In August of this year, FCC field agents investigated the Miami LPFM and found violations in nearly every aspect of the station’s operation.  At the time of the investigation, the station’s license authorized it to operate on 107.9 MHz in southern Miami at a height of 62 meters.  Two months prior, the station had been granted a construction permit to operate four miles west of its original location on a new frequency and at a height of 15 meters.

When the field agents located the actual transmission facilities, however, they found that the licensee was operating at a completely different location several miles away from both its licensed and newly-authorized coordinates.  The station was also using an antenna located 45 meters above ground.

According to the NOV, the station was not authorized, nor did it file a construction permit application, for these new coordinates or the drastic change in its antenna height.  As a result, the FCC determined that the station was operating at variance from both its licensed location and its newly-authorized location, and with an unauthorized antenna height.

The licensee has 20 days to respond to the NOV.  In its response, it must provide under penalty of perjury: (1) a complete explanation of each violation; (2) a description of the licensee’s corrective actions; and (3) a timeline for completion of these actions.  The FCC will then consider the licensee’s responses and all relevant information to determine what, if any, enforcement action it will take against the licensee for the violations.

Law and Order: Bomb Threats and Deadly “Swatting” Lead to Guilty Plea

In other FCC “enforcement” news, the California man who called in a bomb threat during the FCC’s December 2017 open meeting regarding Net Neutrality has pleaded guilty to dozens of counts, including making hoax bomb threats, and for his role in a 2017 “swatting” prank that led to the death of a Wichita man.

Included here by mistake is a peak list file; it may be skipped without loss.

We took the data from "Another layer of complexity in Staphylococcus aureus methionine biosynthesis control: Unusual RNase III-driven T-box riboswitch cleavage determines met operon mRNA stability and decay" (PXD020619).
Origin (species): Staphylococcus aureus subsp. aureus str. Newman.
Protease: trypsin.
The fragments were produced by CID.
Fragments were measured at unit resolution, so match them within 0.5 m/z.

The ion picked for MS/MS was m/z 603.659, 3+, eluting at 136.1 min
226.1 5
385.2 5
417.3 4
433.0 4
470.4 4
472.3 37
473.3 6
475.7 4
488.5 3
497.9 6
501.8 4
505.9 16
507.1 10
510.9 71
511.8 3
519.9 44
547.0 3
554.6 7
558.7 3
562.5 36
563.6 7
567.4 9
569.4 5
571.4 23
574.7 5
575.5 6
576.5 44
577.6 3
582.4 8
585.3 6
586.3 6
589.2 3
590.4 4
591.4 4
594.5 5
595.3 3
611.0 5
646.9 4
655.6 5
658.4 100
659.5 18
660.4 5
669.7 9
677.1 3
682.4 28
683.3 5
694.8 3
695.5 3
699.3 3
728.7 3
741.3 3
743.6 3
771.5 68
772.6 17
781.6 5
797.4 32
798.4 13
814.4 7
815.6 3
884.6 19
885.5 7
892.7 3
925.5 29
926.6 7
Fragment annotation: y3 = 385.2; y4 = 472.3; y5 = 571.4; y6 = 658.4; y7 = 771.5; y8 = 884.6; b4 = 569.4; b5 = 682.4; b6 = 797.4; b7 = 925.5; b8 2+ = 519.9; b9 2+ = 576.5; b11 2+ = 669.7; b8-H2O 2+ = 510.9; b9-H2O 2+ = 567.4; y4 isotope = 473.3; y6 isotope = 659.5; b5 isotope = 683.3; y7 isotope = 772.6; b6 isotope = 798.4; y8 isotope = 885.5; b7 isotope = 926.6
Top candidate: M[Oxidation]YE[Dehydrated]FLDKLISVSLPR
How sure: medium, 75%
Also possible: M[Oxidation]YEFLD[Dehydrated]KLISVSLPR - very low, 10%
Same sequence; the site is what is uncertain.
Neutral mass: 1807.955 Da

In the highly-publicized 2017 meeting, the FCC voted to roll back many of its Net Neutrality rules.  However, before the Commission could take its vote, an anonymous phone call claimed there were explosives ready to be detonated in the FCC’s headquarters.  This led to an immediate evacuation and a brief delay of the proceedings.

The same man was also responsible for dozens of similar threats, including reports of explosives at FBI headquarters and various high schools, universities, shopping malls and TV stations around the country.  He had previously received a two-year prison sentence for calling in a bomb threat to a Glendale, California TV station.

The individual also entered a plea of guilty to causing a deadly incident in Wichita when he called in a “swatting” threat to local dispatchers that led to the death of an innocent third party.  “Swatting” is a dangerous form of harassment where an individual calls in a false report of some sort of emergency, triggering the dispatch of police and other first responders to another person’s address.  According to the Kansas U.S. Attorney’s Office, the defendant was contacted by an Ohio man involved in a dispute with a rival gamer in Wichita over an online video game match.  The Ohio gamer asked the California man to “swat” the Wichita gamer.  According to court documents, the Wichita gamer expected this and contacted the defendant directly via social media, giving him his residential address and daring him to swat him.  However, the man had actually moved away from that address the year before.

When the defendant called in a false report at the address, the new resident exited the house to greet the police and affirm his innocence.  After being told to put his hands up, the man “unexpectedly dropped his hands,” and was shot and killed by the police.

After being charged with the various offenses described above, the defendant ultimately entered into an agreement with federal prosecutors to plead guilty in return for a recommendation that he be sentenced to 20 to 25 years in prison.  The judge is not required, however, to accept that recommendation.  Both gamers involved in the swatting incident are also facing charges related to the death.

A PDF version of this article can be found at FCC Enforcement Monitor – November 2018.

 

DISCLAIMER: Because of the generality of this update, the information provided herein may not be applicable in all situations and should not be acted upon without specific legal advice based on particular situations.